Prose from Poetry Magazine

Translator's Note: "To a Young Poet" by ​Mahmoud Darwish

Most people would think of Rilke’s Letters to a Young Poet as soon as they stumble on the title of this posthumously published Darwish poem. However, one difference is quickly evident. This is not sanctimonious advice. For one thing, it is written by a master poet at the height of his art, which also happens to be near the time of his recognition that his mortality had been staring him in the face, too close for comfort. Another thing about this “advice” is its reliance on paradox and contradiction. There is also the disinterest in emulation from a poet who has already left his mark on his language and on the language of poetry at large: “What doesn’t resemble me is more beautiful.” If there is a return, it should be to the “errs” and not the “airs” of previous writers; a humble hope for originality whose “only guardian” for the young poet “is a neglected future,” and not a preoccupation with an industry’s “hidden cameras.”

There are many wonderful phrases in this poem that can be easily plucked for quotes, but it is the “cool non-lyric” of maturity that strikes me first, if only because Darwish is an intense master lyricist, even when conversational. This poem in Arabic, for example, has an irregular monorhyme (at stanza’s and not line’s end) that switches after a few stanzas to a new monorhyme for a few more stanzas, and so on. And while it is nearly impossible to sustain this irregular monorhyme pattern for the ends of stanzas without distorting the natural speech of the poem, I sought several scattered rhymes to shadow the sense.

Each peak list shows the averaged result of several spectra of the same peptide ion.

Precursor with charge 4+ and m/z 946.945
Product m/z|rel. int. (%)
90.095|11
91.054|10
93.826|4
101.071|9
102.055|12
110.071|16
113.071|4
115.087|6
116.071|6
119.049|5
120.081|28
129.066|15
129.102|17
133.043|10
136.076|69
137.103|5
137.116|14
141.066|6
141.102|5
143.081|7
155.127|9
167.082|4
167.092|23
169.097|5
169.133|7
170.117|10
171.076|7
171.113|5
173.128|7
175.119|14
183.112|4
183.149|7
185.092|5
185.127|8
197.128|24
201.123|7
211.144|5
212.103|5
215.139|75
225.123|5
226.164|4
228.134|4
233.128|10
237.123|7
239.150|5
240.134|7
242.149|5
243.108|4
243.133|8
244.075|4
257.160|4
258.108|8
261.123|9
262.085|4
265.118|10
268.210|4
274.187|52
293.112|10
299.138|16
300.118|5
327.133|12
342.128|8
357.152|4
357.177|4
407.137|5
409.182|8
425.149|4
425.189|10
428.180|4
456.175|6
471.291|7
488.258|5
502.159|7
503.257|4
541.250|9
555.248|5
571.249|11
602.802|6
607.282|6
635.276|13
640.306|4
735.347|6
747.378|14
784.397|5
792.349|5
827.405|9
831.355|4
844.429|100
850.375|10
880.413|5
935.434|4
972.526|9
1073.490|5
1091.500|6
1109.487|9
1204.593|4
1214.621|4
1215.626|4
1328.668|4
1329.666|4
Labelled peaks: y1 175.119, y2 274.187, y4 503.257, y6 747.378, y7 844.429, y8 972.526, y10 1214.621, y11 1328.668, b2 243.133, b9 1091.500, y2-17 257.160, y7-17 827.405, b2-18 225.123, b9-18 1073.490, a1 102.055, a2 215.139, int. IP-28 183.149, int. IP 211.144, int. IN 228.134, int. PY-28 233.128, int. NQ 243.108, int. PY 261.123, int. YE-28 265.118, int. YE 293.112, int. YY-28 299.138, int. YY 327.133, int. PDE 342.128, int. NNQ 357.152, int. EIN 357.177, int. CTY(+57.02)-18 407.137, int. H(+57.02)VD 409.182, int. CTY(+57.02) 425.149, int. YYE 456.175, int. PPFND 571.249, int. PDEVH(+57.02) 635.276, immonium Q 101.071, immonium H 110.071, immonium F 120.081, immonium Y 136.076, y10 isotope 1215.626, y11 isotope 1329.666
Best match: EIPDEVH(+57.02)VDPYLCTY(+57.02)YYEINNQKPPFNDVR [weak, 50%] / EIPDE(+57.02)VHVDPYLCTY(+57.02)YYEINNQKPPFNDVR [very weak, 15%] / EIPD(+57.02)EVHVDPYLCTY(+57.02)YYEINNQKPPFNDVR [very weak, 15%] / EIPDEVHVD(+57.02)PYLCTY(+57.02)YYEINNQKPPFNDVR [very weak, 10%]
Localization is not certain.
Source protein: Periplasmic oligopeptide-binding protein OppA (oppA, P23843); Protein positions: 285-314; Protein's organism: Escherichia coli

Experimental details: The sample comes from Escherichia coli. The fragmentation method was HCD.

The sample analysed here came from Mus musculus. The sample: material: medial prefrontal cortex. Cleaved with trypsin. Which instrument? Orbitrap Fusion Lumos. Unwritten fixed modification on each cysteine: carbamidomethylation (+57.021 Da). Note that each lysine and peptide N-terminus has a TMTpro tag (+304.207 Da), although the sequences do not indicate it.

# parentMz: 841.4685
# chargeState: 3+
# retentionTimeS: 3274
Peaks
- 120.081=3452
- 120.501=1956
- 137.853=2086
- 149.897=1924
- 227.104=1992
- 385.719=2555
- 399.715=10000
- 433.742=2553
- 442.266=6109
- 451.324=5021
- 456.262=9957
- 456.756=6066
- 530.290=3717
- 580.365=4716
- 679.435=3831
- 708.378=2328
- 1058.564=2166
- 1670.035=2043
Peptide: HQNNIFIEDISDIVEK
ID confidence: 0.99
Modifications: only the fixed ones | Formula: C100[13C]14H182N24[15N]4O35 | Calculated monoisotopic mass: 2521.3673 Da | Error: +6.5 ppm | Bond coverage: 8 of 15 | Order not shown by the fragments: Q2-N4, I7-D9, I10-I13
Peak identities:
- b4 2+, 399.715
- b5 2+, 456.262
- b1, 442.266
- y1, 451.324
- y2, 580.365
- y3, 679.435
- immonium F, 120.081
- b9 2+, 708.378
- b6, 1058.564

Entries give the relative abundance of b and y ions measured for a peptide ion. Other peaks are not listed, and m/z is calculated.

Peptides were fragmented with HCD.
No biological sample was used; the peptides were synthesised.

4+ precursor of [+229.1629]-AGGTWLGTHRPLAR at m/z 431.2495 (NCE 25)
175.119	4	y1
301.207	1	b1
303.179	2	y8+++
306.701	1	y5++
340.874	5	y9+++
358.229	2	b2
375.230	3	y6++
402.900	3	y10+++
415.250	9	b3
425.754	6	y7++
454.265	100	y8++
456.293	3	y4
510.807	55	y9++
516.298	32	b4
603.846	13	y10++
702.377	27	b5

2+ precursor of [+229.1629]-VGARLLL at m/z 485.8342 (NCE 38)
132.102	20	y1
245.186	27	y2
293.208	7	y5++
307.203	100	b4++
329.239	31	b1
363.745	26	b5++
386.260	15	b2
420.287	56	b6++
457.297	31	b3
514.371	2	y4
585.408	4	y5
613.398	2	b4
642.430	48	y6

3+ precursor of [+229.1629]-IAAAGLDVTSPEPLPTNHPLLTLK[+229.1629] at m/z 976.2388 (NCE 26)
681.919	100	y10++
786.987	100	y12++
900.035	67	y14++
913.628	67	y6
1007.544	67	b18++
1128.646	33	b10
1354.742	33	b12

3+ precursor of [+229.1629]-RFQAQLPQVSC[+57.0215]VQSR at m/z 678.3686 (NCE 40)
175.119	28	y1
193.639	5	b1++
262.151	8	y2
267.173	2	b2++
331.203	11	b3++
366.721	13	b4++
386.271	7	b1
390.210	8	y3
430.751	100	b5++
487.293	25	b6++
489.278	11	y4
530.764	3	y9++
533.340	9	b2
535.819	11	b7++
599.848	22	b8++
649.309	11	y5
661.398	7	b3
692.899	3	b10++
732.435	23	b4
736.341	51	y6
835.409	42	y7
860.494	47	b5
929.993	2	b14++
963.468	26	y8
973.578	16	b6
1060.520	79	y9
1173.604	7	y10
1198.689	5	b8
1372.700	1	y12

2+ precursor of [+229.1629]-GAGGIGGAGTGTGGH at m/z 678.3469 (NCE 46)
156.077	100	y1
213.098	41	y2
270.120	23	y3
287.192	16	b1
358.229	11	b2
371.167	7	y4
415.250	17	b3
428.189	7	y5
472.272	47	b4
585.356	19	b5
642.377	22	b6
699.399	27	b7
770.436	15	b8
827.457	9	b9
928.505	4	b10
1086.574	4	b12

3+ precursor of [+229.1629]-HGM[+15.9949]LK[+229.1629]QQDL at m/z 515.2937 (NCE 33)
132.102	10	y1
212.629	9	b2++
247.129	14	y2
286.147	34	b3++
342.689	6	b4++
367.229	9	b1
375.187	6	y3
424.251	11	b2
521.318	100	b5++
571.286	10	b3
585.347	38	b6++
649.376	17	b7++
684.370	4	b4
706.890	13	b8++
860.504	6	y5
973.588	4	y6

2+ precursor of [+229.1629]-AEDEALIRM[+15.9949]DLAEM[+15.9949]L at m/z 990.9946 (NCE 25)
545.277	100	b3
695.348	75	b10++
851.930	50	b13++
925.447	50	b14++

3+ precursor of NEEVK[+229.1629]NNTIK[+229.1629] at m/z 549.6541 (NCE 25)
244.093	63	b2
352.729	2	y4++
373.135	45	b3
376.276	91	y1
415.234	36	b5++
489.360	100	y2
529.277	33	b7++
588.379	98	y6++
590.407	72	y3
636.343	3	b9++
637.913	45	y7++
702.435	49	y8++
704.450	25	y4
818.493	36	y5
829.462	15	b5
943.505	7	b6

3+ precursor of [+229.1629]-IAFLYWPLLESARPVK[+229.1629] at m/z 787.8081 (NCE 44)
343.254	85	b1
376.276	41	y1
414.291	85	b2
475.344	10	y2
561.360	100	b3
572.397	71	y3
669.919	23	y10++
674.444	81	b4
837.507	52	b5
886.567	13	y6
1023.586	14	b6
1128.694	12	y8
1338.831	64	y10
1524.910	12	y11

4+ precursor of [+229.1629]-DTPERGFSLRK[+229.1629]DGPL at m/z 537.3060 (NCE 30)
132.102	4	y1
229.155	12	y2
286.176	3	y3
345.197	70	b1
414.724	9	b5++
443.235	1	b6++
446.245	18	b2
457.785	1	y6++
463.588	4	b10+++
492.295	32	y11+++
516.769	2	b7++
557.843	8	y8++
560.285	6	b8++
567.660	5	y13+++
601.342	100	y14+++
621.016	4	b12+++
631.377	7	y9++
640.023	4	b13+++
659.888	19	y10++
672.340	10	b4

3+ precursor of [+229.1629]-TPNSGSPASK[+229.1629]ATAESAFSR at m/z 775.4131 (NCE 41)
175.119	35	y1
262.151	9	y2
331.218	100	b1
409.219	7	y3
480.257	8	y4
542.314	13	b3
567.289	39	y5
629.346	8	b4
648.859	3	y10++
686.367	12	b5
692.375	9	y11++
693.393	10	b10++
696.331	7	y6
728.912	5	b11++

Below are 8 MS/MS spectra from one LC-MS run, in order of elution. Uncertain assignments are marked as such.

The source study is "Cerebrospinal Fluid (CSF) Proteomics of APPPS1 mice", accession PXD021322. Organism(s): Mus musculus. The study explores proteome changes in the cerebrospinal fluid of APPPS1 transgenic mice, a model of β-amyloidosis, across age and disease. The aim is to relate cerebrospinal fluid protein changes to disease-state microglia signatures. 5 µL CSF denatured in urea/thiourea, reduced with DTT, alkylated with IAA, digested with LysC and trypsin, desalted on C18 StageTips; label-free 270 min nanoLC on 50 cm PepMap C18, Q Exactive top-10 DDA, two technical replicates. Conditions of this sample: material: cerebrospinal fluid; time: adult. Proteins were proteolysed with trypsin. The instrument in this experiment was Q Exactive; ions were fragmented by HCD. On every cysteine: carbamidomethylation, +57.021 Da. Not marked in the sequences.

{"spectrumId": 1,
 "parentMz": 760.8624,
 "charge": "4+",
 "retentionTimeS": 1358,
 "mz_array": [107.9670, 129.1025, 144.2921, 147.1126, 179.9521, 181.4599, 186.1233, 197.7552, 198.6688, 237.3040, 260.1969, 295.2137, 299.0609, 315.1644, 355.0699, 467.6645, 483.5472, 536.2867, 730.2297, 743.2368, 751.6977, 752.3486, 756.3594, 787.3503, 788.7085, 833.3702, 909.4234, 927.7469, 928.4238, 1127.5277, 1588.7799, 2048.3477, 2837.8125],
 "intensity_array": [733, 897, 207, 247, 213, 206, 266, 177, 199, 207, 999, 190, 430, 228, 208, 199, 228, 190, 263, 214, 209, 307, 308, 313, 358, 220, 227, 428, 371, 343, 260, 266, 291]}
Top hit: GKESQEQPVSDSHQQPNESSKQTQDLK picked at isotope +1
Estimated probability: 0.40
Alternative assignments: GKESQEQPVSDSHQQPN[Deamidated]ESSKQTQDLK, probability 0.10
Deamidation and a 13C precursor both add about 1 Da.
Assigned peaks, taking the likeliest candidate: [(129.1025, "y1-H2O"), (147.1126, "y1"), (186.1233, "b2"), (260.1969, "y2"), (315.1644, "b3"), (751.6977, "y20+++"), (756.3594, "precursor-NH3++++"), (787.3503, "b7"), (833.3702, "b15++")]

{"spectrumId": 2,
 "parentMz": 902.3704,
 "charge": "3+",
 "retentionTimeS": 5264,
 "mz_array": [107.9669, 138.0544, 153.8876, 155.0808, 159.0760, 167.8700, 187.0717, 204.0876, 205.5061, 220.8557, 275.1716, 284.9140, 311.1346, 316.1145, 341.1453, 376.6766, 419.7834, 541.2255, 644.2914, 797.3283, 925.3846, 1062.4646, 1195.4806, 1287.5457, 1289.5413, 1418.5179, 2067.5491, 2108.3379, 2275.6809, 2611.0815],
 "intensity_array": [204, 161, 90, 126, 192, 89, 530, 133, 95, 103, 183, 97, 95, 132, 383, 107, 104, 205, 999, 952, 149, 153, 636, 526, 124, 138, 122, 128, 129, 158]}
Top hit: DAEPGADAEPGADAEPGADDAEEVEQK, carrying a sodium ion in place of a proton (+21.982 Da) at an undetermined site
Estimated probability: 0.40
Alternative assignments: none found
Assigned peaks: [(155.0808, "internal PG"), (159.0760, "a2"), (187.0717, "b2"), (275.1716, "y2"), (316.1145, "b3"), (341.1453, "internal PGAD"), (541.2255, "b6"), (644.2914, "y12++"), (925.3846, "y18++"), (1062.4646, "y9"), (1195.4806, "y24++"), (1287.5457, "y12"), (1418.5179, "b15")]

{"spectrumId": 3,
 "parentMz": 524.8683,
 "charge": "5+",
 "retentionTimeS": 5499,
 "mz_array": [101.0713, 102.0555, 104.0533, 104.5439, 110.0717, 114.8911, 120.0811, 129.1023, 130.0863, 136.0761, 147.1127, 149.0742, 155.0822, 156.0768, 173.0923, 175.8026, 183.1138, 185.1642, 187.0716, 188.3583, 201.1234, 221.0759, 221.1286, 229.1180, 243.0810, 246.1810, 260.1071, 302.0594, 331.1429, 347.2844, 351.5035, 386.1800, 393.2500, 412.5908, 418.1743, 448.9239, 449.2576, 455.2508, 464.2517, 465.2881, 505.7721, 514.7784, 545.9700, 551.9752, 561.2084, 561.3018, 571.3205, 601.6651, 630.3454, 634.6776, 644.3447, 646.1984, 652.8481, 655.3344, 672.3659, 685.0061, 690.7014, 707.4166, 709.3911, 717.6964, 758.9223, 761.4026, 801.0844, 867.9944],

Technicalities aside, it is the poetic vision here that matters most and that, indeed, is the principal definition of any poetry: what a moral is, or what a poem in difficult times becomes; what echo and butterflies, love and dream, mean to the poem and to the boundaries of the self. Mahmoud Darwish was always in search of the pure poem; not La Poésie pure, but the unattainable, the impossible, that which is de-historicized. It was this persistent search that always promised (and delivered) him constant renewal of his art.

Originally Published: March 1st, 2010

Fady Joudah is a Palestinian American physician, poet, and translator. He was born in Austin, Texas, and grew up in Libya and Saudi Arabia. He was educated at the University of Georgia, the Medical College of Georgia, and the University of Texas Health Sciences in Houston. In 2002 and 2005 he...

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